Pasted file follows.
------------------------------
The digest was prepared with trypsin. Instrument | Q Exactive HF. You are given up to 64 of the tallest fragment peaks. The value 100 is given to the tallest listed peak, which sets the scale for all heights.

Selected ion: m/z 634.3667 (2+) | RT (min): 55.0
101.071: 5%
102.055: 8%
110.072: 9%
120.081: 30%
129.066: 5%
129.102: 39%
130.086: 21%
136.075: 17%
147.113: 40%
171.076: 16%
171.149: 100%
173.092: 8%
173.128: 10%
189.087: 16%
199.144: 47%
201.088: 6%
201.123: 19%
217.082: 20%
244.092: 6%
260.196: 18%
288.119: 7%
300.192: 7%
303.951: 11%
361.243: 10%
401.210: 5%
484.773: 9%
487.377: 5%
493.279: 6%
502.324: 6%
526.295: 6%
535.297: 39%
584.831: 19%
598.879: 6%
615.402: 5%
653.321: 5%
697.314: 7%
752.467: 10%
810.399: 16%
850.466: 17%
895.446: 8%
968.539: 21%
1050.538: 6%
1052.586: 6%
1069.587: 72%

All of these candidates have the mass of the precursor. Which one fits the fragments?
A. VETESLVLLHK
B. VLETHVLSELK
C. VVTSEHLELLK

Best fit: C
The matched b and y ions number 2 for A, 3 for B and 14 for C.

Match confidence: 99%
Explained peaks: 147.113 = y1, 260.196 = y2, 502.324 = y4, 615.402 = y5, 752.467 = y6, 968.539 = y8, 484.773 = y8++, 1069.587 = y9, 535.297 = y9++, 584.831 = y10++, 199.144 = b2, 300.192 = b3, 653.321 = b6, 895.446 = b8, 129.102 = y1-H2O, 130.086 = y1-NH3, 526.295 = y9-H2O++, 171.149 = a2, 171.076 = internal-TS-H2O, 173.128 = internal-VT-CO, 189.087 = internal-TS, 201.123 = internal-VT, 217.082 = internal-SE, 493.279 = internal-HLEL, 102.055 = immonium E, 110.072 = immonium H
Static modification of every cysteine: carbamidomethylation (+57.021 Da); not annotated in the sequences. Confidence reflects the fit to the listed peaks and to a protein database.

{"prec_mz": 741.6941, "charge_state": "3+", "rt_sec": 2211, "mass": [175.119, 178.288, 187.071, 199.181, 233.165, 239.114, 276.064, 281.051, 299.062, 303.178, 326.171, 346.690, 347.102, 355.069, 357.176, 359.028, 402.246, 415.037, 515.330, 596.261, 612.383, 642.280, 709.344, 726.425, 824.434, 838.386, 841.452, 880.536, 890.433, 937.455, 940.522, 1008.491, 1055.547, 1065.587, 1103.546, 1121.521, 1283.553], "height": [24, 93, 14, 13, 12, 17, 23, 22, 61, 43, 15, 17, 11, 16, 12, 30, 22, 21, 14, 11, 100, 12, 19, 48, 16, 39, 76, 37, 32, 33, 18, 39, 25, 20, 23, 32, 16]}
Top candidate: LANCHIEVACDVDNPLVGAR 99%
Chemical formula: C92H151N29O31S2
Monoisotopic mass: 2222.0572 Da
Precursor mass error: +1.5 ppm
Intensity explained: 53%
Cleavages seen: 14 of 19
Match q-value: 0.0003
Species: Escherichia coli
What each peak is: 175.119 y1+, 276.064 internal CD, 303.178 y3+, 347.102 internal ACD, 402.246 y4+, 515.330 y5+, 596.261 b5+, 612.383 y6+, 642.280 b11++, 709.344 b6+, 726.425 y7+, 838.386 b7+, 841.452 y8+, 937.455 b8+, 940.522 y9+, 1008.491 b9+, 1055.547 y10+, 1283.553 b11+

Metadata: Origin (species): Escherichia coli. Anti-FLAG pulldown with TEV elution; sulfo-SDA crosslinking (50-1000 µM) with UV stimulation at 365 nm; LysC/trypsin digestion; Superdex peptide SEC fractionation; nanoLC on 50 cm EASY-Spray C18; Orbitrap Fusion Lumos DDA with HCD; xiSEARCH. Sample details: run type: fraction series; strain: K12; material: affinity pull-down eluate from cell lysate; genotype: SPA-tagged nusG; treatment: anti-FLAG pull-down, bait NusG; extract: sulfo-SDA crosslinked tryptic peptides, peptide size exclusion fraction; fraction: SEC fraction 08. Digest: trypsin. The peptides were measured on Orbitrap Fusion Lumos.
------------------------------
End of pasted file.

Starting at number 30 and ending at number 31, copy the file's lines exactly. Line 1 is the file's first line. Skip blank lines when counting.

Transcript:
493.279: 6%
502.324: 6%